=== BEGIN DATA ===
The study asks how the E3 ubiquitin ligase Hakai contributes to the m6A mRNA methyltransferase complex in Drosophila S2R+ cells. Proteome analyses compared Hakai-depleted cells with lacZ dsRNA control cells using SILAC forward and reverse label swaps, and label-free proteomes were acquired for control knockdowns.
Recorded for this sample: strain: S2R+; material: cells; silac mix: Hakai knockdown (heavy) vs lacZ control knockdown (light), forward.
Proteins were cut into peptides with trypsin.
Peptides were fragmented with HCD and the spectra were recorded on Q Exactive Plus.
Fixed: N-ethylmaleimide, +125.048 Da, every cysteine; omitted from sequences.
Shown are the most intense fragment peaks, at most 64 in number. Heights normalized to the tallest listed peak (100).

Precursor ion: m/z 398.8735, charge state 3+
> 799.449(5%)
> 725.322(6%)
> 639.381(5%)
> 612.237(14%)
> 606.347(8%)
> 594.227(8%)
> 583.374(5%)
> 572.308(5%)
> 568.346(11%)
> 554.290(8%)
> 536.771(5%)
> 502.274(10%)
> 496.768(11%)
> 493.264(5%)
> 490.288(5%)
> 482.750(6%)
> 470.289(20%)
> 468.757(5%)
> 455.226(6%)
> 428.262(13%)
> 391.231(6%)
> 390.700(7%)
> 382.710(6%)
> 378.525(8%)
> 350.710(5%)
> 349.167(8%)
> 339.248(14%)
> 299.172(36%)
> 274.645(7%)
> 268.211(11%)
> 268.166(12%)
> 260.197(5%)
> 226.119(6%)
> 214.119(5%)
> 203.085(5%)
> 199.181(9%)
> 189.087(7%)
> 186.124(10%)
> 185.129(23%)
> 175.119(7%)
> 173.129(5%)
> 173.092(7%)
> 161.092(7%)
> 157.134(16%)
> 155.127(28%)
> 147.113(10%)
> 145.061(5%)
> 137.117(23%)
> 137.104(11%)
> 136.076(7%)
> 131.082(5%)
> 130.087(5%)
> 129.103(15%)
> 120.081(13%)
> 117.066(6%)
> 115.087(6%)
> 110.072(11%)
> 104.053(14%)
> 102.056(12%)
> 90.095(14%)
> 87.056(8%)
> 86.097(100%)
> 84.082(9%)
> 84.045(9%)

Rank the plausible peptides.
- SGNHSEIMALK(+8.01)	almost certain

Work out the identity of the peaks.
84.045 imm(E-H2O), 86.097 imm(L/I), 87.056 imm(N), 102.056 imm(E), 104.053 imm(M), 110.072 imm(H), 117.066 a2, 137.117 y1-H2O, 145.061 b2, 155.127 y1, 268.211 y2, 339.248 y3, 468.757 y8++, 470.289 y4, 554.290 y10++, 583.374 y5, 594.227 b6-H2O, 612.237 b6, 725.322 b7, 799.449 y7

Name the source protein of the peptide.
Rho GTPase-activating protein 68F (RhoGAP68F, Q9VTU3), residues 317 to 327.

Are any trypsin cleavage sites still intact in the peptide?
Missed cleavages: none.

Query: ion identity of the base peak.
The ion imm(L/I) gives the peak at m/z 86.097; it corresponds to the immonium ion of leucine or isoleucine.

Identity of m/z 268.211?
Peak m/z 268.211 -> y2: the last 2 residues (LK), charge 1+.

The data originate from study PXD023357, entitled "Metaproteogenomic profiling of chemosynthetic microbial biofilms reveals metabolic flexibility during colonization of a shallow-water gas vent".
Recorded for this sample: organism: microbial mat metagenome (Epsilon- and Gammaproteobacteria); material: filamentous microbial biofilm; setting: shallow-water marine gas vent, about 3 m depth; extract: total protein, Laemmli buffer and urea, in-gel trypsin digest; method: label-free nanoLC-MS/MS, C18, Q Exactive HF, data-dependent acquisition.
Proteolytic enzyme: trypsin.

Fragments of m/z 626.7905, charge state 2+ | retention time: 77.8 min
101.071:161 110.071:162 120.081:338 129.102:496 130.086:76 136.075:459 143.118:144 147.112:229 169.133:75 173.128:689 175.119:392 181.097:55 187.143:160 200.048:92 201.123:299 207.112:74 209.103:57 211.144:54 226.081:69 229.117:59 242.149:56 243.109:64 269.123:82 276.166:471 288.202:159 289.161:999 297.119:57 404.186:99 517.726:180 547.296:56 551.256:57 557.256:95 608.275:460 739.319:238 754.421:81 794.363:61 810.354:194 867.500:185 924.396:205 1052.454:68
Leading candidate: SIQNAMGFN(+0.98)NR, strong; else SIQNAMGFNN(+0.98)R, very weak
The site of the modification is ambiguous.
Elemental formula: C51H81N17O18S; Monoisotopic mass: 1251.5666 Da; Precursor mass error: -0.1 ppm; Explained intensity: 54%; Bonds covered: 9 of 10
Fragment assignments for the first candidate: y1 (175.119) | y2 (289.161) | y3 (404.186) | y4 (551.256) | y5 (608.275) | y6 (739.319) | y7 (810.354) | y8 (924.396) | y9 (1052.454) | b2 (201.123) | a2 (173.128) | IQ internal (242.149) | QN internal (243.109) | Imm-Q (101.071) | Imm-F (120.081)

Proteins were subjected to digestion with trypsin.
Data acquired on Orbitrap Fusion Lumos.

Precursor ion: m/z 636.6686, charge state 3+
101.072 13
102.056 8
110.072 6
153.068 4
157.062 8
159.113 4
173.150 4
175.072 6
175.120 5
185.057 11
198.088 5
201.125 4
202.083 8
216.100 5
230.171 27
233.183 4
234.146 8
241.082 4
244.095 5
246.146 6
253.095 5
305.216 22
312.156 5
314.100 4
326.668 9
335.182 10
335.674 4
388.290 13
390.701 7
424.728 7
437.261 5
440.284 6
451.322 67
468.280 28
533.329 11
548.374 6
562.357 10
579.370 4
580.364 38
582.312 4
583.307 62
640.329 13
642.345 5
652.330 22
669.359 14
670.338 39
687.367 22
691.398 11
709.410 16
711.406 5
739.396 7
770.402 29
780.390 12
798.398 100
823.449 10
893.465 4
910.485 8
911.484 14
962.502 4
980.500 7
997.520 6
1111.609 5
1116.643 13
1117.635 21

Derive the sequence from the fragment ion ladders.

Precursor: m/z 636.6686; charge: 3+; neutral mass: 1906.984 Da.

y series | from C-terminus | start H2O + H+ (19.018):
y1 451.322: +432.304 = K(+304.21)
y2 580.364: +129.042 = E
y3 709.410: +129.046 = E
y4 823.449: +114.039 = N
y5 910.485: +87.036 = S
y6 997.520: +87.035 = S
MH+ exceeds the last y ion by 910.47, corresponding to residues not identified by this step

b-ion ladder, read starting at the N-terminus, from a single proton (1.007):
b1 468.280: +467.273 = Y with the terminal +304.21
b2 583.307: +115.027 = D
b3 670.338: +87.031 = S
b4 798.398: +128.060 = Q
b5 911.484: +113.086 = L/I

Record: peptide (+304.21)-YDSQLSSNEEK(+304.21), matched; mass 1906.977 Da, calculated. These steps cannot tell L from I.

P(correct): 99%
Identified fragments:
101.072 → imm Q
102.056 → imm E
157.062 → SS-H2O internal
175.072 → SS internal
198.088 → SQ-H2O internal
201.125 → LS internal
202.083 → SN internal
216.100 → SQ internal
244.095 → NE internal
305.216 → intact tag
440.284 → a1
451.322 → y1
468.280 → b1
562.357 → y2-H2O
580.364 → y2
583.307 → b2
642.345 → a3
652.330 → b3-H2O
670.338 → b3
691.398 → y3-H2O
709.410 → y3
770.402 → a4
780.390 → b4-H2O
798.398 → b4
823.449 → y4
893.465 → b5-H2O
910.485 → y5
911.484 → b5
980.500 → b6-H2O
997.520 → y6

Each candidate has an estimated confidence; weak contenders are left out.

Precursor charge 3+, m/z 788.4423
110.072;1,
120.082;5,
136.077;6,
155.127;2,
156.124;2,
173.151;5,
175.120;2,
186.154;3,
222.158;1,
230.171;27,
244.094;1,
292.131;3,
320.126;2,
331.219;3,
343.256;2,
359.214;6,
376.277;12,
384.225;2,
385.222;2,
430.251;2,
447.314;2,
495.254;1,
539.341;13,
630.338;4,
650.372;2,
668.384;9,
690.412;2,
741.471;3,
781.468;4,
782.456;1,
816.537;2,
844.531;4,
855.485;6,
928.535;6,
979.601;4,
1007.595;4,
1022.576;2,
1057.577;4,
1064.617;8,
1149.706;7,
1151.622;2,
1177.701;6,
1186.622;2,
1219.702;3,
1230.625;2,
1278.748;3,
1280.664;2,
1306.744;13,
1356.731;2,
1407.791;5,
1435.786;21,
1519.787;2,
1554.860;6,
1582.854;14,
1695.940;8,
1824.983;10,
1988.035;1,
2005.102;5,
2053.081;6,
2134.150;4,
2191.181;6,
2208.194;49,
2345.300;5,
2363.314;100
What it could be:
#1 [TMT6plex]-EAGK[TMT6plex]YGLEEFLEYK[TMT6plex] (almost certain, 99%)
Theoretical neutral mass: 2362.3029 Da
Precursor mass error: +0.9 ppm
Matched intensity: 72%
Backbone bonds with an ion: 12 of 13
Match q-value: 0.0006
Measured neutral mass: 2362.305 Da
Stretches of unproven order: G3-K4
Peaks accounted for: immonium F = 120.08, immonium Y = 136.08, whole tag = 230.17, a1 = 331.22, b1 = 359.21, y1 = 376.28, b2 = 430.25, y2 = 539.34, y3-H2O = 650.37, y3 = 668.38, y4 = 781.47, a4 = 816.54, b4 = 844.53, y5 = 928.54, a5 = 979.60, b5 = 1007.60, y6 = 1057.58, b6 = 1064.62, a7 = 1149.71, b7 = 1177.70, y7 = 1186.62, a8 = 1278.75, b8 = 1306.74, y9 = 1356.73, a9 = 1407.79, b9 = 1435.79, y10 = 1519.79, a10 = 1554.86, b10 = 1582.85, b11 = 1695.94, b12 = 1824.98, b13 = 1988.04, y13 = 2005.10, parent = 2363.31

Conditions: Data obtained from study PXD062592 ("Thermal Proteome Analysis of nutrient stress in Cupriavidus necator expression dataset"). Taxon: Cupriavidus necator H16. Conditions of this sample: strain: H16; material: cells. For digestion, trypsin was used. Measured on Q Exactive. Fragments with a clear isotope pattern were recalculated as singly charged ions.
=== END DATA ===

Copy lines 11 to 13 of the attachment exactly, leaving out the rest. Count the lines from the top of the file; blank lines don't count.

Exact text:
> 612.237(14%)
> 606.347(8%)
> 594.227(8%)